Arduino Hardware Cores migration guide from 1.0 to 1.6

per1234 edited this page Jul 1, 2018 · 10 revisions

Arduino 1.6 is the stable release of the changes that have been made and tested through the Arduino 1.5.x series (and which have been stable for a while now). These changes greatly increased the flexibility of the Arduino IDE, allowing it to support boards with different microcontroller architectures, different tool-chains, and different build and upload processes. The third-party hardware support in Arduino 1.6 is the same as that in the last few Arduino 1.5.x versions and should remain stable for the foreseeable future (apart from small, backwards-compatible additions to extend its flexibility).

This tutorial provides a list of useful hints to migrate hardware cores for Arduino 1.0.x to a format suitable for the new Arduino IDE 1.5.x/1.6.x. (See also the full specification of the Arduino 1.5.x / 1.6.x third-party hardware format.).

We'll use as an example the core for Sparkfun 32u4 boards and, step by step, transform it into a core for the latest Arduino IDE 1.5.x/1.6.x.

Starting situation

The following is a snapshot of the SparkFun core made for Arduino 1.0:


Step 1: Move core files into a vendor/architecture folder structure.

The new Arduino IDE introduced support for boards that use CPU architectures different from AVR. Cores for each architecture now reside in their own folder. Therefore we must move the core files inside a folder structure where the first folder is the name of the vendor and the second folder is the name of the architecture, that is: move everything into sparkfun/avr/


sparkfun is the vendor folder and it's supposed to be exclusively maintained by the vendor itself. This allows a vendor to provide support for custom hardware across multiple architectures (e.g. sparkfun/avr and sparkfun/sam).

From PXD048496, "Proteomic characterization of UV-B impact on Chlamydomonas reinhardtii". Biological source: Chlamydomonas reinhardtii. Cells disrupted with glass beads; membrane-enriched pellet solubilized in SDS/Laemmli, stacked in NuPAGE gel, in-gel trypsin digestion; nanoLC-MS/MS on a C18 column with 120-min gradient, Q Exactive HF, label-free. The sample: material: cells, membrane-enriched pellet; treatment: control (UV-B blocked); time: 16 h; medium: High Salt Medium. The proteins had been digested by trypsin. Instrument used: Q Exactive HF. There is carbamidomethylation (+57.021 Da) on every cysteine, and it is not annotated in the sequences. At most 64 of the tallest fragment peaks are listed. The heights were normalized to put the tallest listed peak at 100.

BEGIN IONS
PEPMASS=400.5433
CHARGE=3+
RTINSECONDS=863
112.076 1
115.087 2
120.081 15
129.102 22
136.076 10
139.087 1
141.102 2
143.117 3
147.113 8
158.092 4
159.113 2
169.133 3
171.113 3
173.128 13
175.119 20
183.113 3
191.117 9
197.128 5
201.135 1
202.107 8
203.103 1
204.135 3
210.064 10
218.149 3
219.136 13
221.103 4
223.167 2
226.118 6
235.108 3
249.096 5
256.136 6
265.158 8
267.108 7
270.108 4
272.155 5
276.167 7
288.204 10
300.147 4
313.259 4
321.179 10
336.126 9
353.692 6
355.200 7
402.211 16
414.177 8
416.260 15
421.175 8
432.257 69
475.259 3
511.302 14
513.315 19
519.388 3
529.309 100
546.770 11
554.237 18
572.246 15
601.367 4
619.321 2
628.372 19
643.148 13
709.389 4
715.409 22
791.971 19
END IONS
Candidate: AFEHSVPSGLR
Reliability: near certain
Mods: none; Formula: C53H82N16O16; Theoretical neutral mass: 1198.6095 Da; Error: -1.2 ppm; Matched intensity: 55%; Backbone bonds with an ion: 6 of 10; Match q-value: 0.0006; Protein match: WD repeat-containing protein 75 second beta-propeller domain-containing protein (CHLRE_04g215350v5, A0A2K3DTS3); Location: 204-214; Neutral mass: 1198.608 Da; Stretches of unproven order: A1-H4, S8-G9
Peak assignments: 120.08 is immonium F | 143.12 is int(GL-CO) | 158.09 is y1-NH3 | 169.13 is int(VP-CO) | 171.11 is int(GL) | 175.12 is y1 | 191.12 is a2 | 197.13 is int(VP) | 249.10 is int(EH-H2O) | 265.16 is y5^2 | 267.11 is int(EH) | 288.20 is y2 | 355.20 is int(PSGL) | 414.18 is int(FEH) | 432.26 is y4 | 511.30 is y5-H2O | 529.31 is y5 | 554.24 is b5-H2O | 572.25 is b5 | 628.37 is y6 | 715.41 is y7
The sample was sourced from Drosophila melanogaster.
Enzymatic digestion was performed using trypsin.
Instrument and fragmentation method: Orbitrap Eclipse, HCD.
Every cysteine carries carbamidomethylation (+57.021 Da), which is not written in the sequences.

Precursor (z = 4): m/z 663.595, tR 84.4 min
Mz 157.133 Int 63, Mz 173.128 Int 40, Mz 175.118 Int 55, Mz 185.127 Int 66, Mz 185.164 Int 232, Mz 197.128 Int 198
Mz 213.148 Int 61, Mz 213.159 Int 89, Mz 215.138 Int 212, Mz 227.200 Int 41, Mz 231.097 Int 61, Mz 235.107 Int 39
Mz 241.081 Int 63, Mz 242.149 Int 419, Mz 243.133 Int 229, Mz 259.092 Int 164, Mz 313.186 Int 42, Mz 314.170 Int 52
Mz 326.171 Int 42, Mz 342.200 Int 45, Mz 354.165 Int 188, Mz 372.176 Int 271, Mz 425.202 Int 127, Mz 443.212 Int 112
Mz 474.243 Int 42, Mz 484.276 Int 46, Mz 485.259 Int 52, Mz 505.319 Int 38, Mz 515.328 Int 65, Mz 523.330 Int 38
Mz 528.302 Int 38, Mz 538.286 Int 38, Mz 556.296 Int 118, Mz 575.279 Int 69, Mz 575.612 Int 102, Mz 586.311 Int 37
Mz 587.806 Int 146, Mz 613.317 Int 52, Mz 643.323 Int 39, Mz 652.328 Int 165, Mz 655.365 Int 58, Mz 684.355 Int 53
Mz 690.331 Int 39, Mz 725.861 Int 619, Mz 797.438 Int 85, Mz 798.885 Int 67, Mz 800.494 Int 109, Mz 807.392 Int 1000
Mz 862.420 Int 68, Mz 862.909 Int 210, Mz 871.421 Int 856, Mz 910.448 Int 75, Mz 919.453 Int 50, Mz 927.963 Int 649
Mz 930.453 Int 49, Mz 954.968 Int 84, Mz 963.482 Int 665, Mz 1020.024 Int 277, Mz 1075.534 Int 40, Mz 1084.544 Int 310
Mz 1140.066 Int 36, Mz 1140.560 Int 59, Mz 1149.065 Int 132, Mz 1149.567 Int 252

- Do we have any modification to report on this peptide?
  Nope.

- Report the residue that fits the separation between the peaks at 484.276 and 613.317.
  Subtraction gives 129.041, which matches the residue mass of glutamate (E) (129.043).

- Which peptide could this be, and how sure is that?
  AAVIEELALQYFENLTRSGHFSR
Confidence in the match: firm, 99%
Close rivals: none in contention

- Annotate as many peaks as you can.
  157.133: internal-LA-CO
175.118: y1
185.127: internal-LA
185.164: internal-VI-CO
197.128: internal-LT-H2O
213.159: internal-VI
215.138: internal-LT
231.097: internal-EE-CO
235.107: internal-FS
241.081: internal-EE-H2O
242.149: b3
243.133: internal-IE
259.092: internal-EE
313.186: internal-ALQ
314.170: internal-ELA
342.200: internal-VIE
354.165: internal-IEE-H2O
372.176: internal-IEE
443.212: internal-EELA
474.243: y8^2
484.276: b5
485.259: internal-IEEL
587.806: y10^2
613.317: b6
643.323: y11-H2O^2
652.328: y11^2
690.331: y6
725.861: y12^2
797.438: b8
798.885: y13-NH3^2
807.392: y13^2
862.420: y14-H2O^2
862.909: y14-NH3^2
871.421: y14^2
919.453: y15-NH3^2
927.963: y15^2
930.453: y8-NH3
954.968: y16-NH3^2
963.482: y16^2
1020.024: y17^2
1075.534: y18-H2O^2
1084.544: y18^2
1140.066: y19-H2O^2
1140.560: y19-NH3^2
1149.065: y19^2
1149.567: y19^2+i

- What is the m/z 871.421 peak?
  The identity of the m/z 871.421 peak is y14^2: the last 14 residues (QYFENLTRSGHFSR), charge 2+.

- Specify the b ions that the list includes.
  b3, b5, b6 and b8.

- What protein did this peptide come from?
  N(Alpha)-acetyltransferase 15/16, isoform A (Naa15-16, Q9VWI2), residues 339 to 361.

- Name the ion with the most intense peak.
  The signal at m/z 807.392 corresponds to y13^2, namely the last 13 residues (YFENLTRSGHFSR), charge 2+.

If possible, follow existing architecture name conventions. The architecture folder name is used to determine library compatibility and also to permit referencing resources from another core of the same architecture so using a non-standard architecture name can only be harmful to your users. Architecture values are case sensitive (e.g. AVR != avr). Use the vendor folder name to differentiate your package, NOT the architecture name.

Step 2: Define board ID

If we try to start the Arduino IDE now, we'll get the following warnings:

Board sparkfun:avr:promicro16 doesn't define a 'build.board' preference. Auto-set to: AVR_PROMICRO16
Board sparkfun:avr:promicro8 doesn't define a 'build.board' preference. Auto-set to: AVR_PROMICRO8
Board sparkfun:avr:fiov3 doesn't define a 'build.board' preference. Auto-set to: AVR_FIOV3
Board sparkfun:avr:minibench doesn't define a 'build.board' preference. Auto-set to: AVR_MINIBENCH

The IDE is telling us that we didn't define Board IDs. These identifiers are used in C source code to create conditions for #ifdef. The IDE is also suggesting some good defaults, so let's add them explicitly in the boards.txt file to silence the warnings:

Step 3: Add build definitions for USB Device stack (only for ATmega32U4 based boards)

If we try to build a sketch now, we may get some errors related to USB VID/PID if the board is based on a ATmega32U4 CPU. The Arduino USB Stack for AVR has had a number of improvements over the last year and now needs an explicit declaration for USB Product and USB Manufacturer strings. This is accomplished by adding the following lines in boards.txt:"ProMicro 16""Sparkfun"{build.usb_flags}

After adding these lines we should be able to successfully build a sketch. The complete build section related to USB now looks like:"ProMicro 16""Sparkfun"{build.usb_flags}

For the curious, the current build.usb_flags line is defined in the Arduino AVR Boards platform.txt file as: